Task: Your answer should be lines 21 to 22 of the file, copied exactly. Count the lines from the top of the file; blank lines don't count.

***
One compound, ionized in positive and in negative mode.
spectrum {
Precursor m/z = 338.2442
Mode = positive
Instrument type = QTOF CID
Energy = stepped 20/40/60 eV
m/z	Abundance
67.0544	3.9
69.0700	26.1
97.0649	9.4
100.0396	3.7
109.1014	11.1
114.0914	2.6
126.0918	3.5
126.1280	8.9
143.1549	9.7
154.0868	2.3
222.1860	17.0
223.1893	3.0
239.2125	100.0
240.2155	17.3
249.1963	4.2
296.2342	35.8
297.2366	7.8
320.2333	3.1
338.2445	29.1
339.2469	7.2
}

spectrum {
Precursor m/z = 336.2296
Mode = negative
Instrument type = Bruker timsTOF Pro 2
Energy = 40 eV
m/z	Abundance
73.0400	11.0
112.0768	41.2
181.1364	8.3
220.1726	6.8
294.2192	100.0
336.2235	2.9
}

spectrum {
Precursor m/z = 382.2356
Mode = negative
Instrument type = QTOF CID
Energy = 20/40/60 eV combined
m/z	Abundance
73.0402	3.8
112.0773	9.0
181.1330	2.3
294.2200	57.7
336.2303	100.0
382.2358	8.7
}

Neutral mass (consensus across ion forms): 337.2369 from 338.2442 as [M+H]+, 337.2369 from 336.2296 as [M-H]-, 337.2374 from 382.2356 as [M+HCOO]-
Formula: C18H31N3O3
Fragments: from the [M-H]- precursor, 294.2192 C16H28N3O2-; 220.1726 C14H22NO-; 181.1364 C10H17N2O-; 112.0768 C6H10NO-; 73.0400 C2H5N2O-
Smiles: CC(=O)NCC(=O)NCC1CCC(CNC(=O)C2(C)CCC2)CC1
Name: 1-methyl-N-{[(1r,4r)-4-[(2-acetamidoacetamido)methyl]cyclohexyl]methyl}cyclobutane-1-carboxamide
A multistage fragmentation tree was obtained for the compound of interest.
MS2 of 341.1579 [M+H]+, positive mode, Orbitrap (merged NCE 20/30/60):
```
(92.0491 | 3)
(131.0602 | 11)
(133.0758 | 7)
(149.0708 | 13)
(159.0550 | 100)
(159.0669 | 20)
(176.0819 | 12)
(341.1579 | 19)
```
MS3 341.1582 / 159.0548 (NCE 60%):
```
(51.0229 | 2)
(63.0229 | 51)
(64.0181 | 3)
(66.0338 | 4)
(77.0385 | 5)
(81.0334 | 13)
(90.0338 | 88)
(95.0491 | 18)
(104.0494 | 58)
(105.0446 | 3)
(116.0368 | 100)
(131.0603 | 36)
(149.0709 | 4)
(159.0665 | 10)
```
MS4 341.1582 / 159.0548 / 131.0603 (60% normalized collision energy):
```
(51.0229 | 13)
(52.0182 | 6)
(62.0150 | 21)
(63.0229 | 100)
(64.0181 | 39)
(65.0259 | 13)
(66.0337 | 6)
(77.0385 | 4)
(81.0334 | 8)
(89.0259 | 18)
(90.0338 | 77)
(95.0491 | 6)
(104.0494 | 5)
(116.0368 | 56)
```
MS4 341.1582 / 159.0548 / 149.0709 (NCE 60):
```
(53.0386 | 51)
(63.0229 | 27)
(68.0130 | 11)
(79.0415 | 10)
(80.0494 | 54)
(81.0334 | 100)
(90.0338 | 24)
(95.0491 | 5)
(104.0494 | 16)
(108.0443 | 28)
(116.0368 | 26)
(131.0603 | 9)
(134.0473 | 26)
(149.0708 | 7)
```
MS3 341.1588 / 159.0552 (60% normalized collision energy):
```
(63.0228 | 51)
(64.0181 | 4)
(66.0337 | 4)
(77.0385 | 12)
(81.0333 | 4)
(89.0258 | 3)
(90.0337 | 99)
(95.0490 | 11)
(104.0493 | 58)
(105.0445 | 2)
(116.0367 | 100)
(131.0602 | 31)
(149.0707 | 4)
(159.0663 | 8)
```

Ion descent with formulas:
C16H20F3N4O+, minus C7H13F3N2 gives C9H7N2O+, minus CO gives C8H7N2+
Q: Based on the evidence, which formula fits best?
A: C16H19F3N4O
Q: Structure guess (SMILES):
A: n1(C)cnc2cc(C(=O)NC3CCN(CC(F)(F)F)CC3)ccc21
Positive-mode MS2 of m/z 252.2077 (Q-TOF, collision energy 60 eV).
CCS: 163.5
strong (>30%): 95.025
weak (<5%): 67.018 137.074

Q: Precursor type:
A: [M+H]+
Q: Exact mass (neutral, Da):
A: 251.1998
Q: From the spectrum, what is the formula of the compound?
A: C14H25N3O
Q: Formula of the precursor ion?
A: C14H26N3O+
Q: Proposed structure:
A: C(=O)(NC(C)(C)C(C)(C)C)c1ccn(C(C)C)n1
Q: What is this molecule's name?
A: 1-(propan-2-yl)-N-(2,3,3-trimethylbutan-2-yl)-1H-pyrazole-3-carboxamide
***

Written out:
240.2155	17.3
249.1963	4.2